In the management of his large and growing establishment, he combined the strictest business habits, with the most considerate kindness. Punctual and incessantly active himself, never tolerated irregularity or indolence in others. Himself efficient in all that professed, he had no regard for incompetency; but real ability and the desire for improvement, were the sure passports to his favour. He was capable of strong attachment to those who served him faithfully, and to the very close of life was moved by the sight or the remembrance of those who had laboured with him. He disliked change in his officials, and the long services of many who were with him, bore witness to the mutual satisfaction of himself and them. It is pleasant picture to think upon this true identity of feeling, this manly recognition, his part, of the claims of the men upon him, and their hearty reciprocation his interest; and many a rough heart will be stirred to the very depths, at remembrance of such traits in his character, the sad news is learned that is more might dwell at inconsiderable length upon a topic fruitful in reflections so honourable the memory of the dead, if it were needful. was once the master and the friend to all who deserved his interest; and the long train of mourners which will follow him to his burial, will no formal tribute to his goodness and excellence in this important relationship of his life. It was only the natural development of such character to manifest itself in the utmost liberality towards the poor who came within the circle of his notice.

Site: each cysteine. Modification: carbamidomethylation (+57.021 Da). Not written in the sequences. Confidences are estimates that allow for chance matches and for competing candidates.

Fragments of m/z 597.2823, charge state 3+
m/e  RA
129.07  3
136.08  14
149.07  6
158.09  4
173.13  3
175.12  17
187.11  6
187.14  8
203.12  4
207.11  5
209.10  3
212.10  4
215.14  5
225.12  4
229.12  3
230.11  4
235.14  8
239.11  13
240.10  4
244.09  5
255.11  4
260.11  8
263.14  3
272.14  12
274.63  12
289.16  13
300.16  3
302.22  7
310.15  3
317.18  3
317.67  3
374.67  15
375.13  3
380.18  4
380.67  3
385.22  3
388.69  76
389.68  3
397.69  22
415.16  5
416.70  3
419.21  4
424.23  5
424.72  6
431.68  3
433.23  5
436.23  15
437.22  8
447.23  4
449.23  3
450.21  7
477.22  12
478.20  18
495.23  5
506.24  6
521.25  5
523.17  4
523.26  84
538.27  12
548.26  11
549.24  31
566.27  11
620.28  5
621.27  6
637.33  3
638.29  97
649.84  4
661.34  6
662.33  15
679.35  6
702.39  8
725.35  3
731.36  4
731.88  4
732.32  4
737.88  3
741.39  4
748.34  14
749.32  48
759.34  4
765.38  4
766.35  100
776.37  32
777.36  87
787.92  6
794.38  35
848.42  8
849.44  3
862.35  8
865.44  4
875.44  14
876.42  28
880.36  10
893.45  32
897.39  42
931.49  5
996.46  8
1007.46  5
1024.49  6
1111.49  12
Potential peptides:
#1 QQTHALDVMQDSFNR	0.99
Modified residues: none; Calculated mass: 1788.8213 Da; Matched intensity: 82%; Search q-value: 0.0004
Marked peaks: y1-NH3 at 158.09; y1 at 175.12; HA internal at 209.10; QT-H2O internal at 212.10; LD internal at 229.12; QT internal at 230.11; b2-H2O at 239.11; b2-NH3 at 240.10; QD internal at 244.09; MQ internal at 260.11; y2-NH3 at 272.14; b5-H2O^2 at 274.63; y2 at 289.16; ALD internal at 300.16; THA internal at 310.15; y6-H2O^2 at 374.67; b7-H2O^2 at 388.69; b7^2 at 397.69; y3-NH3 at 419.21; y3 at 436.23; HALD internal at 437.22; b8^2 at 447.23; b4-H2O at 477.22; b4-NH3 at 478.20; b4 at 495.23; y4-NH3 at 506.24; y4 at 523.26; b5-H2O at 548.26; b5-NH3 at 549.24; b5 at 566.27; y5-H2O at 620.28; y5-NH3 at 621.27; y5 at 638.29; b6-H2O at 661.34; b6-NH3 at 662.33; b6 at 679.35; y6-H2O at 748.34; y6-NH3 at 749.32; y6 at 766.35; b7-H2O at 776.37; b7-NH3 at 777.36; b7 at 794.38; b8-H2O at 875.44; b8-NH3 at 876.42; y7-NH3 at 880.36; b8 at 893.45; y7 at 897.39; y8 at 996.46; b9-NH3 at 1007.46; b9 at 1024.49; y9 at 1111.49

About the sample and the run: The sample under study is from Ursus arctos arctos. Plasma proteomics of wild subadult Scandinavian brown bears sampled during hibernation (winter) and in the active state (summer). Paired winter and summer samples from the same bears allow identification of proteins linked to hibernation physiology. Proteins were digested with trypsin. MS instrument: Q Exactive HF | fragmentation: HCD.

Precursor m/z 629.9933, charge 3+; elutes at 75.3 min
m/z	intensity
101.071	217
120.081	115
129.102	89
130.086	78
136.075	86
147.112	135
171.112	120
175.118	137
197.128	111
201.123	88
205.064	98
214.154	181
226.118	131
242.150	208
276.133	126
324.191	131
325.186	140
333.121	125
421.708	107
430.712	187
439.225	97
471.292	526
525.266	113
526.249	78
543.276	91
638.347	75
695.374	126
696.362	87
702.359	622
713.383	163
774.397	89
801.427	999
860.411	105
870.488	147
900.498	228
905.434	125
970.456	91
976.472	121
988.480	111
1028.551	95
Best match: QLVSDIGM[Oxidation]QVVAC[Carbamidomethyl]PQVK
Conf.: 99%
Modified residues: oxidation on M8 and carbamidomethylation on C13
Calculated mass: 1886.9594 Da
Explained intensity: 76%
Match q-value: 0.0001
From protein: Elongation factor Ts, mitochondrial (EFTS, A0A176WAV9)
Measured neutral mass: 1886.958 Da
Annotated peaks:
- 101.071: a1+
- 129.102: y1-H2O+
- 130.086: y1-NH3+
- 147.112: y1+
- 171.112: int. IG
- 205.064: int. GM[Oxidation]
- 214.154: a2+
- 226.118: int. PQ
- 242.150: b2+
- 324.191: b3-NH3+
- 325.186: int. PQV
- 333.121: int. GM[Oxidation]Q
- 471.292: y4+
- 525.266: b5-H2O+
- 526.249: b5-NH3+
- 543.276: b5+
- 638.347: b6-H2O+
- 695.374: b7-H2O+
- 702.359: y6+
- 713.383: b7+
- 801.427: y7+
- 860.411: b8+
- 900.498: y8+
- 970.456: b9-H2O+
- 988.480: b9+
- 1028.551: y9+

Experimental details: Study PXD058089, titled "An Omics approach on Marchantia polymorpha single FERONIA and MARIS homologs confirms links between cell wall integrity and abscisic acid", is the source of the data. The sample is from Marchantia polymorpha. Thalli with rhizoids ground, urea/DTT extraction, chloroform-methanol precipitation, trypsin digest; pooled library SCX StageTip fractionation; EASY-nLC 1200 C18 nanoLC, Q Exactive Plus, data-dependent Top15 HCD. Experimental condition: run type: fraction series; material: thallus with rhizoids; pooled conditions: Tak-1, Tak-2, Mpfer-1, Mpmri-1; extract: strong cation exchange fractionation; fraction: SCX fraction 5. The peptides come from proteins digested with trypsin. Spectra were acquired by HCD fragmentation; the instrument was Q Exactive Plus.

Unostentatious, but not the less extensive and unflagging was his bounty to those who needed help. We state the fact, and it is one which admits of little comment, but it is impossible for us to realize how much of suffering was mitigated by his benevolent endeavours; and how much gladness was diffused by his generous gifts. His charity was little known save by its recipients, and his simple benevolence would have shrunk from the parade which often mars such bounty; but in proportion to his own advancement, was his readiness to make others the sharers of his success. "When the ear heard him, then it blessed him; and when the eye saw him, it gave witness to him. Because he delivered the poor that cried, and the fatherless, and him that had none to help him. The blessing of him that was ready to perish came upon him, and caused the widow's heart to sing for joy."